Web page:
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8vo. pp. 372. Price 9s. London, 1825. IN an article upon Pulpit Eloquence, which appears in a I recent Number of a popular Journal,* it is cited as a trite remark, that the oratory of the pulpit, generally speaking, 'turns very peculiar advantages to a very moderate account.' And the Writer must be allowed to have placed both the advantages of the Christian teacher and the comparatively small account to which those advantages are turned, in a very forcible light. The more the subject is reflected upon, the more astonishing, we think, it will appear, that, in a day when so much attention is paid to pulpit oratory, there should be so few eloquent preachers, and so extremely little eloquence of a high order; that while sermons are in so much more general request than formerly, and congregations are so easily brought together, the cases should be so rare, in which any powerful impression is made upon the public mind through this medium.
The causes of this fact are but slightly touched in the article referred to; and yet, they are worthy of being investigated. It may be said, that eloquence is not a very common endowment in any walk of life, and at the present moment, there seems to be an uncommon dearth of the article, both in the senate and at the bar. We have no Foxes or Pitts, no Erskines or Currans, rising into fame. And thus, the rareness of eloquent men in the Church, may seem to be in part referrible to the same causes that have prevented the formation and rise of eminent orators in other departments. But this inference would not be quite correct. First, the fact is of too long standing to be accounted for in this manner. We have had eloquent sena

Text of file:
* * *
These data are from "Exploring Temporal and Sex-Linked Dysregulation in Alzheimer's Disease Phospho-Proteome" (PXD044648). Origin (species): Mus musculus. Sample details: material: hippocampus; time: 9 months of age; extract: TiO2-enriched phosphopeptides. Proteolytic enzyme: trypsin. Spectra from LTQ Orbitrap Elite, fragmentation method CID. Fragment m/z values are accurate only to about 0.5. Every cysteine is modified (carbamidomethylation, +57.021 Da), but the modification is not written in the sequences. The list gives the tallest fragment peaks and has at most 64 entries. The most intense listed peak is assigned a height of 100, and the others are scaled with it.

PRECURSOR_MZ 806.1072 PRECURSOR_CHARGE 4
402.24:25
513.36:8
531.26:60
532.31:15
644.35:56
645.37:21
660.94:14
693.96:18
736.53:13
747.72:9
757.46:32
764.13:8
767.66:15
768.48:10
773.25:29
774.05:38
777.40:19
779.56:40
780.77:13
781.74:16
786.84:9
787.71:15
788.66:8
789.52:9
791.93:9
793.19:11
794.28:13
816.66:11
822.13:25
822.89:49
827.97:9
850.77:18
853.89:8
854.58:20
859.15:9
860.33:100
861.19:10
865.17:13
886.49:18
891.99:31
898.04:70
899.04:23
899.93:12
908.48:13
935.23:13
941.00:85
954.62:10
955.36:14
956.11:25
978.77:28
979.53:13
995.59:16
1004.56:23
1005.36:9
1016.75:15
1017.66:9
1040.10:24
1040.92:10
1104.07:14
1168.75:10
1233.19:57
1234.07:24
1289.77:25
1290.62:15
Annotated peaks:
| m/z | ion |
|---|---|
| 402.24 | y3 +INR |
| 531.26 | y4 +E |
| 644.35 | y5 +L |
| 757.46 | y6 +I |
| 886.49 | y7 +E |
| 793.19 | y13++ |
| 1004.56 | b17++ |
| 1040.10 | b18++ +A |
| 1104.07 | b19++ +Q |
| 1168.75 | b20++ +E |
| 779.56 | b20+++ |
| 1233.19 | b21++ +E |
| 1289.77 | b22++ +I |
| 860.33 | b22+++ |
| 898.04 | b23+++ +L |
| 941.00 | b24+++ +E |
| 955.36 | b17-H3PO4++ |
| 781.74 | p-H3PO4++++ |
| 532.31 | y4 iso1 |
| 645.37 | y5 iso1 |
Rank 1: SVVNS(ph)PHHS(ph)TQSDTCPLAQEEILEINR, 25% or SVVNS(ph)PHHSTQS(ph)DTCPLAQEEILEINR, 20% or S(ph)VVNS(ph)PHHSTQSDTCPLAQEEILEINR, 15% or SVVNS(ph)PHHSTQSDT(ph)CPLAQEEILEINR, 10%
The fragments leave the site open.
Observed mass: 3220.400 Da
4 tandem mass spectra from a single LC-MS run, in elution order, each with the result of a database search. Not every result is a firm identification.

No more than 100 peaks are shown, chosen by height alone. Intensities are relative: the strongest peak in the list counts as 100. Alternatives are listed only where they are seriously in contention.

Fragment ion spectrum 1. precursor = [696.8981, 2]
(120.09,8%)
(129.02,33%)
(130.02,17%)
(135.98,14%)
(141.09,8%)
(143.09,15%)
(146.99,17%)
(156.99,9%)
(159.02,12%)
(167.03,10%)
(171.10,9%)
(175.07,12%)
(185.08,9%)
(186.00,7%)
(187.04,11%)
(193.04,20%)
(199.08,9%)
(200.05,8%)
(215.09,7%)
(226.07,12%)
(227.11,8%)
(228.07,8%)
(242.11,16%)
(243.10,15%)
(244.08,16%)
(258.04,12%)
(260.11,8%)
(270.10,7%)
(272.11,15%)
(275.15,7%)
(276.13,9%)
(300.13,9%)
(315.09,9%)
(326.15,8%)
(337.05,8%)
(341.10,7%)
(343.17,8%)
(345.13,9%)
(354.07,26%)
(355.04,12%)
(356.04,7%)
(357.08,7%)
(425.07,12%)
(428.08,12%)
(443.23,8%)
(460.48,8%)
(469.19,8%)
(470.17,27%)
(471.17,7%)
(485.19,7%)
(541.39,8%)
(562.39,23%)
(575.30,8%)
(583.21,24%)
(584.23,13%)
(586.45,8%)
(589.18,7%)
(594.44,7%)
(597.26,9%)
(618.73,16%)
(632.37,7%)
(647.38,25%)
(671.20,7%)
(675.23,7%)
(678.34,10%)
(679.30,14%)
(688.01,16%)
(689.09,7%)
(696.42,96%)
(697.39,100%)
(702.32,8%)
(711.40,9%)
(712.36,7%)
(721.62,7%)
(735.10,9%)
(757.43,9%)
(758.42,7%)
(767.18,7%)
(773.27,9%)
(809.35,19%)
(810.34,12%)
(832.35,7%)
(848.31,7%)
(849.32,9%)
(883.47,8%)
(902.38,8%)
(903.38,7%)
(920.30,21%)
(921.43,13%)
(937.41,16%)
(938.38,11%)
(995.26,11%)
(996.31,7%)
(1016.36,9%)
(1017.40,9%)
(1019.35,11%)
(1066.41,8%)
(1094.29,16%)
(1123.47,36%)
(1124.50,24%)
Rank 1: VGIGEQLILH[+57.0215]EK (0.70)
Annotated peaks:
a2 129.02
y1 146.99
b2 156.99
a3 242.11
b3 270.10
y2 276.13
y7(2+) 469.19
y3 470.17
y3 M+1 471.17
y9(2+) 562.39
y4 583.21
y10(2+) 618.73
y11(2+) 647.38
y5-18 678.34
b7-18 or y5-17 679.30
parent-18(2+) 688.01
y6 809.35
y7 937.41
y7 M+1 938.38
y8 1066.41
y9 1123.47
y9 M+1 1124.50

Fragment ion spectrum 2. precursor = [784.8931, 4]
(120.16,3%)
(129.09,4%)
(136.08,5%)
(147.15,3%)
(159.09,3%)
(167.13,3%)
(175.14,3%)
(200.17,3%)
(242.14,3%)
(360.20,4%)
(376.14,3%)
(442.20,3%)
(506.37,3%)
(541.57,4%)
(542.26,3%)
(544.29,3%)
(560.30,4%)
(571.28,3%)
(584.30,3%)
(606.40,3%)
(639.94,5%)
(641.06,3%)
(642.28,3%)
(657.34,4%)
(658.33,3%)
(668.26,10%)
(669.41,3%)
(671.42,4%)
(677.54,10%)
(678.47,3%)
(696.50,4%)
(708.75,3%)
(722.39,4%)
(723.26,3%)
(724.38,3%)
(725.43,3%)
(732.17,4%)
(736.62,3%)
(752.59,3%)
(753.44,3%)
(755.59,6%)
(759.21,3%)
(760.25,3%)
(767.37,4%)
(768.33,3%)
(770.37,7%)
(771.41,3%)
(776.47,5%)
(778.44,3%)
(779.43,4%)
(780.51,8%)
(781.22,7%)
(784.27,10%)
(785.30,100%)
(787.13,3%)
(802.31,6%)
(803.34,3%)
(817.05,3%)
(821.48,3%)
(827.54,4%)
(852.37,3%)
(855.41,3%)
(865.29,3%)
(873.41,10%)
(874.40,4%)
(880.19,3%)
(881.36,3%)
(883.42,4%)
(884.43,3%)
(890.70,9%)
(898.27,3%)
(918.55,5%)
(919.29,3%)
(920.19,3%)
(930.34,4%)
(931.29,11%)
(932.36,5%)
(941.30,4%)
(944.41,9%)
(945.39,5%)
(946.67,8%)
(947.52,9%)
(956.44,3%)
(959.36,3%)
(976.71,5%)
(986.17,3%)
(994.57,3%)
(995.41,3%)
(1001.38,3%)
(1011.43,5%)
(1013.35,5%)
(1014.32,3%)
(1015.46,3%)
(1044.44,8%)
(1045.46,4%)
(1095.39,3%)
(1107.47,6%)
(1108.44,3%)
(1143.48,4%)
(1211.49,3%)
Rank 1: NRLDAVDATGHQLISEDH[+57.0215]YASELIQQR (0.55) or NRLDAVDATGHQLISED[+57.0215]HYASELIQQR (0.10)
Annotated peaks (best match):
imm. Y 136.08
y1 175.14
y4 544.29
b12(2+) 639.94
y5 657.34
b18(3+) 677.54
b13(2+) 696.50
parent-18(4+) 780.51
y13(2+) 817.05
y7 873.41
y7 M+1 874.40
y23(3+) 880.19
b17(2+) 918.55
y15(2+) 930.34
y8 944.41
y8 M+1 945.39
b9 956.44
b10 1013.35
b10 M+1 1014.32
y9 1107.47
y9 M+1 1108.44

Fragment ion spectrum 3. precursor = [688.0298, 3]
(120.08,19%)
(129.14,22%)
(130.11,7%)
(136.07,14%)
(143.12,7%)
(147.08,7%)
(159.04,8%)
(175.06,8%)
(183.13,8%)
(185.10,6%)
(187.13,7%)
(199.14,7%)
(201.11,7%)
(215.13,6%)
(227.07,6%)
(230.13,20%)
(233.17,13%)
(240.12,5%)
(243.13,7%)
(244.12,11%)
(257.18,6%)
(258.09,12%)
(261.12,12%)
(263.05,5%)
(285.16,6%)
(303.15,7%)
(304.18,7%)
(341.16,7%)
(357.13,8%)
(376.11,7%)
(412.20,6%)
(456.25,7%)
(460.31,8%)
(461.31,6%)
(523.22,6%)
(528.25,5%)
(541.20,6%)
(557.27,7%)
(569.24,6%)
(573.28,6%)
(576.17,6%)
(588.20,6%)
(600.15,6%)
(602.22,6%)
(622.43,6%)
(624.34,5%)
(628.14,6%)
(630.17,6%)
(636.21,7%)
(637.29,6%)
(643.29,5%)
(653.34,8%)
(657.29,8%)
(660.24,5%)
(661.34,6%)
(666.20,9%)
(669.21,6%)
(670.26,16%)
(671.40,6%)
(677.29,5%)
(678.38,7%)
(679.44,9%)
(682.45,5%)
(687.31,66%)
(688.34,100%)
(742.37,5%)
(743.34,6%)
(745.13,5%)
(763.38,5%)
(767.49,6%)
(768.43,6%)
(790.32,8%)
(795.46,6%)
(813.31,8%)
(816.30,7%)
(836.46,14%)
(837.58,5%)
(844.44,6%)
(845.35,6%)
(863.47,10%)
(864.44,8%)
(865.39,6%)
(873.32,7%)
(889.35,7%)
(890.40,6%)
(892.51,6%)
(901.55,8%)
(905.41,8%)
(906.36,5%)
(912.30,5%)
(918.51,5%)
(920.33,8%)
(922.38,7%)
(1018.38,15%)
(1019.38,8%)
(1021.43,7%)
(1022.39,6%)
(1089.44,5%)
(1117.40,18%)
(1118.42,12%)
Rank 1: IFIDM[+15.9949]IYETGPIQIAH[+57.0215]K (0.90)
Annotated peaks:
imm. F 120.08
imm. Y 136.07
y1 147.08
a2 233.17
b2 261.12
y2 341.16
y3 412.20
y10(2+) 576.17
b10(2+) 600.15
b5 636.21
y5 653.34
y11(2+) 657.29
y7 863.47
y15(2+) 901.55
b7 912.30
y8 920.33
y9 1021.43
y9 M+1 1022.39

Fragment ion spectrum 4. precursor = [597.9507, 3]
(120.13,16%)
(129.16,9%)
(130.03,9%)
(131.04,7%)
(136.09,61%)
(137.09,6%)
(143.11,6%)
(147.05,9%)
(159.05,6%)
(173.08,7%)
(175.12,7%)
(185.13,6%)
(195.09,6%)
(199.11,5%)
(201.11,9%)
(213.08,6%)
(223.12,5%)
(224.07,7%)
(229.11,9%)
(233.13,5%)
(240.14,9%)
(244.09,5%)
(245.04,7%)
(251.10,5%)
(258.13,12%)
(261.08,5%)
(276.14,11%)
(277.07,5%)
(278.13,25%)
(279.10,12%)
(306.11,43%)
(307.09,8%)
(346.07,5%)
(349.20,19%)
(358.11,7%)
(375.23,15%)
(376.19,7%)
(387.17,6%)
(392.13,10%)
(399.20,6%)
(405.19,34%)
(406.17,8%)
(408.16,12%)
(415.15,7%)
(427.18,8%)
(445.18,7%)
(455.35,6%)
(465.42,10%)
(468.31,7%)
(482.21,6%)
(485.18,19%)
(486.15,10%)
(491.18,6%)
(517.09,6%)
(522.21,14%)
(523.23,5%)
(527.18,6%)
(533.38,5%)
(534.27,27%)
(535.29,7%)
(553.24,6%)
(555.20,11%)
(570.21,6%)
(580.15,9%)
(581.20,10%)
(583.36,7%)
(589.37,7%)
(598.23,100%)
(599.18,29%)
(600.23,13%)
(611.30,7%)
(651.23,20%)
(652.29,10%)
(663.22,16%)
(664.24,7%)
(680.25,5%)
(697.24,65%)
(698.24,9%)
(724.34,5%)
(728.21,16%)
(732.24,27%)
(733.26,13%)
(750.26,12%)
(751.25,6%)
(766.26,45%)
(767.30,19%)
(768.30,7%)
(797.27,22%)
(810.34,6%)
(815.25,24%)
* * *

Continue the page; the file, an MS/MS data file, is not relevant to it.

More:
tors and pleaders, but, within the Church of England, scarcely a powerful preacher since Bishop Burnet. The exceptions are to be found exclusively in the ranks of Methodism. Besides, if there be in the settled, peaceful, and unstirring character of the times, something that is unfavourable to the production or development of forensic or political eloquence, there is much in their religious aspect that is peculiarly favourable to the cultivation of sacred oratory,-much to call out and excite the preacher, as well as a more powerful demand for the exertion of his best faculties.
Nor is pulpit eloquence altogether neglected or despised. Popularity is aimed at pretty generally; and popularity, such as it is, is in some cases cheaply obtained. And perhaps we may be told, that a popular preacher must be, in some sort, an eloquent one; that the individual who can attract to himself large crowds, and keep up the complacent attention of a religious audience, must be a gifted man. Uphappily-or-we should rather say happily, when Scriptural truth is taught-it is found that large audiences can be collected and maintained by individuals with whom a man of either eloquence or correct taste would feel it degrading to be compared, -by the periodical exhibition of mere fluency of the shallowest description, or by mere theological eccentricity.* Dr. Hawker could collect crowds, as large as Dr. Gordon or Dr. Chalmers can now; and ëhe same individuals would be found running to hear either. It cannot be said, that the doctrine is always the attraction ; although, thank God, evangelical preaching, which alone comes home to the hearts of men as subjects of those spiritual wants which only the Gospel can relieve, will always be the most popular. But the doctrine, apart from the manner, does not ensure to the preacher, however learned and judicious, a complacent audience. It is therefore found necessary to pay a greater attention than ever, to the manner of address, or what is called pulpit oratory.